Search Images Maps Play YouTube News Gmail Drive More »
Sign in
Screen reader users: click this link for accessible mode. Accessible mode has the same essential features but works better with your reader.

Patents

  1. Advanced Patent Search
Publication numberUS5472712 A
Publication typeGrant
Application numberUS 08/081,618
Publication dateDec 5, 1995
Filing dateJun 23, 1993
Priority dateDec 24, 1991
Fee statusLapsed
Also published asCA2125904A1, CA2125904C, DE69431089D1, DE69431089T2, DE69434515D1, DE69434515T2, DE69435145D1, EP0630646A1, EP0630646B1, EP1203581A2, EP1203581A3, EP1419766A1, EP1419766B1, EP1475085A1, EP1477162A1, EP1477162B1, EP1502591A2, EP1502591A3, EP1504757A2, EP1504757A3, EP1504758A2, EP1504758A3, EP2018852A1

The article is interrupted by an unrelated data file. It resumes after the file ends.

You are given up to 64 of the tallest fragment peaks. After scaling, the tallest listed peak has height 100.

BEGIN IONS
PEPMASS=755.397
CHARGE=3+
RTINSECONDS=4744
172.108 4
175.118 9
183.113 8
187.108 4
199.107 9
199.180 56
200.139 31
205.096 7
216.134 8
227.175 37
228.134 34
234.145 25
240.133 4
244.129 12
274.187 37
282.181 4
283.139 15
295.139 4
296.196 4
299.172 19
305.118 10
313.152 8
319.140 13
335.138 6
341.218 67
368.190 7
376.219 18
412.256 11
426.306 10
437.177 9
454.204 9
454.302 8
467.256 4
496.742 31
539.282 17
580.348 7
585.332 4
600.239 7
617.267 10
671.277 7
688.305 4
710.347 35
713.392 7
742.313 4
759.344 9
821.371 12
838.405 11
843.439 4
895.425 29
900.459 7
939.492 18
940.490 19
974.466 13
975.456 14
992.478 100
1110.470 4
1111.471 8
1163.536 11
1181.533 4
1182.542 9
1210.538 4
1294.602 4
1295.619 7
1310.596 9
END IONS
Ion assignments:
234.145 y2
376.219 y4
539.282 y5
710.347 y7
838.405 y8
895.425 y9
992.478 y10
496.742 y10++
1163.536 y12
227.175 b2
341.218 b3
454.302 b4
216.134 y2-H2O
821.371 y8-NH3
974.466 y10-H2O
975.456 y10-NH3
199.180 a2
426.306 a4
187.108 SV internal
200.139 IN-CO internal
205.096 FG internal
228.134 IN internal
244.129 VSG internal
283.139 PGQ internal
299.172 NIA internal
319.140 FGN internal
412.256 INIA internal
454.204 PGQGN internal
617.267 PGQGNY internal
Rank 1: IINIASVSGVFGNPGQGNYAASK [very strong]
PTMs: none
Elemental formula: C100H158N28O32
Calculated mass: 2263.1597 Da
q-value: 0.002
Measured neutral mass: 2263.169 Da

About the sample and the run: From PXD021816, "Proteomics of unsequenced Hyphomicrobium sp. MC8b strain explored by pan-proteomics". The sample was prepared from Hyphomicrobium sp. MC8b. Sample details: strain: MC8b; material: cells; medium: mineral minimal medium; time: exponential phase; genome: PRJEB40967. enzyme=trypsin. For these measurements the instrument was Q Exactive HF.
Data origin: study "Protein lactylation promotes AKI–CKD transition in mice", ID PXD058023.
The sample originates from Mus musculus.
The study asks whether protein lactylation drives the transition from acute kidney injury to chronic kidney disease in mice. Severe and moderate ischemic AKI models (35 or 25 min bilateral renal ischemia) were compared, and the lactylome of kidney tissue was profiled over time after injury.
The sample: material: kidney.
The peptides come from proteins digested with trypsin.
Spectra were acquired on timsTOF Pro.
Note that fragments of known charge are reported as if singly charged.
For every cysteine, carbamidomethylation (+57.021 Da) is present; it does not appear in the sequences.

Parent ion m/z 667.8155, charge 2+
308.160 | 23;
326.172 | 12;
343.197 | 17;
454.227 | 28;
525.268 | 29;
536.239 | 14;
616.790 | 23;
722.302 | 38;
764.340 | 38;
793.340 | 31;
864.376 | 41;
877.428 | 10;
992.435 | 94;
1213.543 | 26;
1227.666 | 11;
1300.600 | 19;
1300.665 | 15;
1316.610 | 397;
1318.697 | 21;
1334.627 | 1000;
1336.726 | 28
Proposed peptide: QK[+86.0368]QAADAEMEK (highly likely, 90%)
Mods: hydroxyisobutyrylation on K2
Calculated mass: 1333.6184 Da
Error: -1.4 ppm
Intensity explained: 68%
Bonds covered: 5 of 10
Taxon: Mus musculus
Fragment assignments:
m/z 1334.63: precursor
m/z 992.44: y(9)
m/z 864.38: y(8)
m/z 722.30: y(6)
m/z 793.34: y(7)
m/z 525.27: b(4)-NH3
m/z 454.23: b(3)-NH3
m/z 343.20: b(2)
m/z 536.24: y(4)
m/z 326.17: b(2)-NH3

Publication number08081618, 081618, US 5472712 A, US 5472712A, US-A-5472712, US5472712 A, US5472712A
InventorsBenjamin Oshlack, Mark Chasin, Frank Pedi, Jr.
Original AssigneeEuroceltique, S.A.
Export CitationBiBTeX, EndNote, RefMan
External Links: USPTO, USPTO Assignment, Espacenet
A drug substrate containing an active agent coated with ethyl cellulose being cured at a temperature greater than the glass transition temperature; storage stability, sustained release
US 5472712 A
Abstract